Prevention of therapy induced om2

Prevention of therapy induced OM


Anti infective prophylaxis

Anti-Infective Prophylaxis

  • As well as good oral hygiene, patients receiving chemotherapy for haematological cancers may be prescribed antifungal and antiviral treatments to prevent infections. Infection prophylaxis for head and neck cancer patients is only required if the patient is known to be at risk of infection due to co-morbidity factors.

  • Antifungal prophylaxis should be given to patients receiving high-dose steroids (the equivalent of at least 15 mg of prednisolone per day for at least one week), and may include 50 mg oral fluconazole once daily. High-risk patients, including those undergoing HSCT, should also receive an antifungal

  • agent; this may include fluconazole, itraconazole or posaconazole (the choice of drug will be dependent on local guidance).

  • Antiviral prophylaxis may comprise 200 mg aciclovir three times a day orally (or according to local guidance).


Treatment of therapy induced mucositis grade 1 or 2 mucositis

Treatment of Therapy-Induced MucositisGrade 1 or 2 Mucositis

  • Ensure oral hygiene is adequate. Consider increasing the frequency of saline rinses. Consider the need to remove dentures if they are irritating.

  • Closely monitor nutritional status and refer to dietician if eating and drinking are affected.

  • Provide simple analgesia, which may include soluble paracetamol 1 g four times daily (two tablets should be dissolved in water and used as a mouthwash). It should be remembered that paracetamol may mask fever.

  • Escalate to soluble co-codamol 30/500 if required. The use of NSAIDs is contraindicated due to the risk of bleeding and renal impairment (Keefe et al., 2007).

  • Consider benzydamine 0.15% oral solution (Difflam®), 10 ml rinsed around the mouth and spat out. Repeat between every 1.5 to 3 hours, as required. If the patient complains of stinging, dilute 10 ml of Difflam® with 10 ml of water prior to administration and use 10 ml. However, this may be poorly tolerated in patients receiving head and neck radiotherapy and in any patient with severe mucositis.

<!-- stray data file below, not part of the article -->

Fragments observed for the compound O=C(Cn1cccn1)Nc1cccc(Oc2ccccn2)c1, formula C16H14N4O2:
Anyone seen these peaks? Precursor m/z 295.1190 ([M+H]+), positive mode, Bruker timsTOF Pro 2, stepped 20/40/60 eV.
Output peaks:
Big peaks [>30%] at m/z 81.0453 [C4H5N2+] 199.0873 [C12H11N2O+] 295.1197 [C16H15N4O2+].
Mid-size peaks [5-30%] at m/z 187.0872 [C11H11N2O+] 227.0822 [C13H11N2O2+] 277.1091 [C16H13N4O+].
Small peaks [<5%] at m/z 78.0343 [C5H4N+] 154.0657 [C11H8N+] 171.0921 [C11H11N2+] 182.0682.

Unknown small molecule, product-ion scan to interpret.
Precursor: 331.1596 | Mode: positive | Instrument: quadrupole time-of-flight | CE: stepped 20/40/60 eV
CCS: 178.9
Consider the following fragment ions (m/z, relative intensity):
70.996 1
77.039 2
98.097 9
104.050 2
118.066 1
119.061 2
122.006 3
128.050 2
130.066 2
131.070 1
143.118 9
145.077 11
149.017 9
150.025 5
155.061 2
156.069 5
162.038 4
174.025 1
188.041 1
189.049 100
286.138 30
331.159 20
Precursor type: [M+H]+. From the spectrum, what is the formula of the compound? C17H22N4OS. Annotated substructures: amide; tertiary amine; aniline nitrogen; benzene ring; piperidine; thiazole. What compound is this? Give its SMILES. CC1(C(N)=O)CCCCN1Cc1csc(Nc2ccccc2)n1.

• Consider increasing folinic acid rescue for methotrexate-induced mucositis.

  • Check to see if the patient has evidence of oral infection and if so ensure an anti-infective agent is prescribed (see Section 5.4).

  • Consider Caphosol® (4–10 times a day) to prevent grade 1 and 2 OM becoming more severe.


Treatment of therapy induced mucositis grade 3 or 4 mucositis

Treatment of Therapy-Induced MucositisGrade 3 or 4 Mucositis

In addition to the recommendations for grade 1 and 2 OM, the following should

be considered:

  • Use of stronger analgesia, including Oxynorm®, Sevredol® and Oramorph® to alleviate pain (Oramorph® may sting mucosa due to its alcohol base). If patients continue to suffer from pain from mucositis, consider using further opioid analgesia, such as fentanyl patches, patient‑controlled analgesia or a syringe driver (seek advice from the acute pain team or the palliative care service). Laxative medications should be prescribed to prevent constipation and associated nausea.

  • Ensure intravenous and/or enteral hydration and feeding is prescribed, as oral intake may be reduced (following consultation with the dietician).

  • Consider Caphosol® (4–10 times a day).

  • Consider applying a coating protectant, e.g. Gelclair®, MuGard®, Episil®. The product should be rinsed around the mouth to form a protective layer over the sore areas, and generally applied 1 hour before eating.


Treatment of therapy induced mucositis grade 3 or 4 mucositis1

Treatment of Therapy-Induced MucositisGrade 3 or 4 Mucositis


Reference guides

Reference guides


Ukomic

UKOMiC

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Ukomic website www ukomic co uk

UKOMiC Websitewww.ukomic.co.uk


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UKOMiC Websitewww.ukomic.co.uk